Excess mortality blog post #17

The final phasing out of restrictions in Ireland lasted a month before the number of deaths increased significantly, the Omicron variant hit our shores and restrictions were reintroduced. As we move into the holiday period and the normal winter viruses circulate alongside the COVID-19 variants, the return to “normal” looks further in the future than the country, or the world had been hoping.

The speed at which the Omicron variant moved across the globe is a sign to us all that we as a country need to be thinking globally in our response to the immediate COVID-19 challenges.  As actuaries, we also need to take a global view in looking at how our experience might change in the future or what risk factors we need to consider.

In this post we present the results of our most recent analysis of experience in Ireland. Our updated results are based on data from RIP.ie to 1 December 2021 and all data processing and analysis has been undertaken in line with the approach outlined in our earlier blogs.

Analysis of deaths in Ireland

The chart below shows the number of deaths reported through RIP.ie in each month of 2020 (dark blue) and 2021 (green) against the average number reported for the same month over 2015 – 2019 (light blue). Confidence intervals of two standard deviations are included in the grey bars for perspective.

irish death notices by month an year

October experience showed that we were premature in our previous post where we had seen September potentially marking the start of a period of the heavier than normal winter.  By October, we saw the month-on-month increase in the number of deaths begin less than the trend in the average. The number of deaths in the month was still noticeably above the average but no new indications of a winter surge in deaths.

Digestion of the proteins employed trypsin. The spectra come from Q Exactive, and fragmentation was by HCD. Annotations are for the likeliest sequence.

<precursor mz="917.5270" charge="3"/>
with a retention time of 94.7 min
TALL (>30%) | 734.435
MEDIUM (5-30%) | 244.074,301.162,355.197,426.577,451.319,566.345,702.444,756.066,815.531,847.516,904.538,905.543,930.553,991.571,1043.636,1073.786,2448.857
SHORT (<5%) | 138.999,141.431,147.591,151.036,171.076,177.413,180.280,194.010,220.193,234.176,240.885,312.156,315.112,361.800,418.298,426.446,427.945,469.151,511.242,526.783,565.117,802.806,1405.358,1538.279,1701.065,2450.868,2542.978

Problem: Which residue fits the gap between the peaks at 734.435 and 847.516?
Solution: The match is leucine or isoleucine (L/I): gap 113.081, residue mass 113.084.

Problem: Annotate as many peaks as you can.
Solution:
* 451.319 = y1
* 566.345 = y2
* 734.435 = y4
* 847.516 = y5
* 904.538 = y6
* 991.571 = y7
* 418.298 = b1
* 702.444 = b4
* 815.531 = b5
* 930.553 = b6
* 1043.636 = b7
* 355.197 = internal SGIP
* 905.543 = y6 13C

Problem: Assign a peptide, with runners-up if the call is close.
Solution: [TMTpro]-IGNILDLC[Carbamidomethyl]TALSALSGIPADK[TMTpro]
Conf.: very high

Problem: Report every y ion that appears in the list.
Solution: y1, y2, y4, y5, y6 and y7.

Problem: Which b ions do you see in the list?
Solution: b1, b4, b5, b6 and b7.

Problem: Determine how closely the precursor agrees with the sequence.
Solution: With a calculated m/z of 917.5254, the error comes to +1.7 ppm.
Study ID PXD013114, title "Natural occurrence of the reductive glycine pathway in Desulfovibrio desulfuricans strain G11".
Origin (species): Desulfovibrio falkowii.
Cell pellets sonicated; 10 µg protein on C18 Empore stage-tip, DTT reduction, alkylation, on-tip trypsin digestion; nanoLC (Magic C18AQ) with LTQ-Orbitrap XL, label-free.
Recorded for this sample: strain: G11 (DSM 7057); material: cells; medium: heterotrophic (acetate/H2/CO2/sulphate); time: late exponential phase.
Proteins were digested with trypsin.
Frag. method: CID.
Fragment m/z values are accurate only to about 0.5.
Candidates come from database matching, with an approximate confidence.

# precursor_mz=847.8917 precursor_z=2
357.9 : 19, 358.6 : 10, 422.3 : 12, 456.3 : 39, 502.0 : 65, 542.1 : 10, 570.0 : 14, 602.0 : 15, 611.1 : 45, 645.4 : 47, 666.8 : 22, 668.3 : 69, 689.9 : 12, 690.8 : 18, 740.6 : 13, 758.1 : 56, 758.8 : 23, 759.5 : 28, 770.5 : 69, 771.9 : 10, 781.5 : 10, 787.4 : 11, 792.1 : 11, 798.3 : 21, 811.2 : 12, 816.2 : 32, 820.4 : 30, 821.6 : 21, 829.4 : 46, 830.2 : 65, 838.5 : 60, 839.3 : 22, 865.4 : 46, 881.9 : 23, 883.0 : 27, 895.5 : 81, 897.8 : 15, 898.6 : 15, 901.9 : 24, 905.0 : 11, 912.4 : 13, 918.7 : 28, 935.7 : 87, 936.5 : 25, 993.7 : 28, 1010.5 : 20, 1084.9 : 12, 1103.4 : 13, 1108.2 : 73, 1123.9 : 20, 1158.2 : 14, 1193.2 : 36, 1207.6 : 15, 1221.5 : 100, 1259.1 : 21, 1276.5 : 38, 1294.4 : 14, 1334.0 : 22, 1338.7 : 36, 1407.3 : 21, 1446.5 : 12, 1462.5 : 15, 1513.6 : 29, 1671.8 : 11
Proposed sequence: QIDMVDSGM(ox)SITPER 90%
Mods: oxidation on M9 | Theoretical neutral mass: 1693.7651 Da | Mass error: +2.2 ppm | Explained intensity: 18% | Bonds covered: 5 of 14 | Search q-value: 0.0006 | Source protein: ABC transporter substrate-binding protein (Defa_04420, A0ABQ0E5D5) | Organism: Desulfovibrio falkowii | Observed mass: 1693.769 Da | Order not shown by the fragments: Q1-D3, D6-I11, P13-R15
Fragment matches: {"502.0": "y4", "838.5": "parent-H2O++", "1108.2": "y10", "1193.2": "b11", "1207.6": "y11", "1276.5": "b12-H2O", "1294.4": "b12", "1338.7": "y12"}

The positivity was short-lived, Ireland removed or reduced the majority of the remaining restrictions on 22 October. Amongst other things, this meant that nightclubs reopened, limits on wedding guest attendance were lifted and more than 6 people were allowed to drink or dine together. Naturally this resulted in increased socialising at a time when winter weather is driving people indoors. This combined with a potentially waning vaccine immunity amongst those that received their vaccines first (i.e. the most vulnerable), may have created a perfect environment for a new wave of the virus. November has seen a spike with deaths in the month moving outside our confidence interval range for the first time since February, and only the fourth time since the COVID outbreak began.